Sengupta: Thank you so much for having me today. I'm really excited to be in San Francisco. I don't get to come here that often, which is strange because I live in Los Angeles, but I do like to come whenever I can. For my talk today, I'm going to talk about the future of transportation, specifically on the things that I worked on that I think are kind of the up and coming thing, the thing that I'm working on now and what's going to happen in the future. I think part of my career has always been about just doing fun and exciting new things and all my degrees are in aerospace engineering, ever since I was a little kid, I loved science fiction. I actually am a Star Trek person versus a Star Wars person, but I knew since I was a little kid that I wanted to be involved in the space program, so that's why I decided to go the aerospace engineering route and I wanted to build technology. I got my Ph.D. in plasma propulsion systems. Has anyone heard of the mission called Dawn that's out in the main asteroid belt? My Ph.D. research actually was developing the ion engine technology for that mission. It actually flew and got it to a pretty cool place out in the main asteroid belt looking at Vesta and Ceres. I did that for about five years and then I kind of felt like I had done everything I could possibly do on that front, from a research perspective. My management asked me if I wanted to work on the next mission to Mars. There's very few engineers in the space program who'd be like, "No, I'm just not interested in that." And they're like, "We want you to do the supersonic parachute for it."
Former NASA engineer Mark Moore will now be working on Uber's flying car project, Uber Elevate. SAN FRANCISCO -- George Jetson, your ride is on its way. Uber has just hired a NASA expert to build out its vision for flying cars Monday. Mark Moore, a 30-year veteran of the space agency with expertise in using electric motors to get a vehicle airborne, will help the ride-hailing giant execute on an expansive white paper it released last fall on developing VTOL (vertical take-off and landing) vehicles. "Uber continues to see its role as a catalyst to the growing developing VTOL ecosystem," Nikhil Goel, Uber's head of product for advanced programs, said in a statement.
Apple, Intel, Microsoft and Uber will soon start flying drones for a range of tasks including food and package delivery, digital mapping and conducting surveillance as part of 10 pilot programmes approved Wednesday by the US government. The drone-testing projects have been given waivers for regulations that currently ban their use in the US and will be used to help the Federal Aviation Authority draw up suitable laws to govern the use of the unmanned aerial vehicles (UAV) for myriad tasks. "The enthusiastic response to our request for applications demonstrated the many innovative technological and operational solutions already on the horizon," said US transportation secretary Elaine Chao. Apple will be using drones to capture images of North Carolina with the state's Department of Transportation. Uber is working on air-taxi technology and will deliver food by drone in San Diego, California, because "we need flying burgers" said the company's chief executive Dara Khosrowshahi.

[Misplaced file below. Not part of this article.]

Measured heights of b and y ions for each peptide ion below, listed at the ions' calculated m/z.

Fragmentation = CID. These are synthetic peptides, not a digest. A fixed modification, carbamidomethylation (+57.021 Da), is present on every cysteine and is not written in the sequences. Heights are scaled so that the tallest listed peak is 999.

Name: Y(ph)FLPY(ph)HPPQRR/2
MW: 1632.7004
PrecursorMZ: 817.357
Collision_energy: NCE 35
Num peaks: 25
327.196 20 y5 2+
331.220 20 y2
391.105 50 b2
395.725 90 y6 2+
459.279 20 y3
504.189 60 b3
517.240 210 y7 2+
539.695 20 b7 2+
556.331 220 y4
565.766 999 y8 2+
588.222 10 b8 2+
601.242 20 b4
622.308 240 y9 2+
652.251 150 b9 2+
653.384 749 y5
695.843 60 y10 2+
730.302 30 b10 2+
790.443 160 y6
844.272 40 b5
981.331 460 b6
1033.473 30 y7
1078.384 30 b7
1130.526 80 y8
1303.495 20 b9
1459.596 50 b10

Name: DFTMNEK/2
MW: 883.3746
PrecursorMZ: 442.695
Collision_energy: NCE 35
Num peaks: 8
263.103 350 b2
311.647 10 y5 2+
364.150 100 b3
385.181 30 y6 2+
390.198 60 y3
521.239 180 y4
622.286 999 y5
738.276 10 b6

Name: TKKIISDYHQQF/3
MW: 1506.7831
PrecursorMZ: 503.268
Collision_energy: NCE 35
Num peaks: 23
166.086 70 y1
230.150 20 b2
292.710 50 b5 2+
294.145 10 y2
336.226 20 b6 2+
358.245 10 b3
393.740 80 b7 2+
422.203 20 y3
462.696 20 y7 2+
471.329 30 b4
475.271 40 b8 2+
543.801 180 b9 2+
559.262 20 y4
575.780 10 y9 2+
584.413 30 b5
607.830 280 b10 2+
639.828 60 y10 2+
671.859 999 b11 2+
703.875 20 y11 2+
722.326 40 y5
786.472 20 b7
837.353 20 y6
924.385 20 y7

It's a weird feeling, cruising around Silicon Valley in a car driven by no one. I am in the back seat of one of Google's self-driving cars – a converted Lexus SUV with lasers, radar and low-res cameras strapped to the roof and fenders – as it maneuvers the streets of Mountain View, California, not far from Google's headquarters. I grew up about five miles from here and remember riding around on these same streets on a Schwinn Sting-Ray. Now, I am riding an algorithm, you might say – a mathematical equation, which, written as computer code, controls the Lexus. The car does not feel dangerous, nor does it feel like it is being driven by a human. It rolls to a full stop at stop signs (something no Californian ever does), veers too far away from a delivery van, taps the brakes for no apparent reason as we pass a line of parked cars. I wonder if the flaw is in me, not the car: Is it reacting to something I can't see? The car is capable of detecting the motion of a cat, or a car crossing the street hundreds of yards away in any direction, day or night (snow and fog can be another matter). "It sees much better than a human being," Dmitri Dolgov, the lead software engineer for Google's self-driving-car project, says proudly. He is sitting behind the wheel, his hands on his lap. As we stop at the intersection, waiting for a left turn, I glance over at a laptop in the passenger seat that provides a real-time look at how the car interprets its surroundings. On it, I see a gridlike world of colorful objects – cars, trucks, bicyclists, pedestrians – drifting by in a video-game-like tableau. Each sensor offers a different view – the lasers provide three-dimensional depth, the cameras identify road signs, turn signals, colors and lights. The computer in the back processes all this information in real time, gauging the speed of oncoming traffic, making a judgment about when it is OK to make a left turn.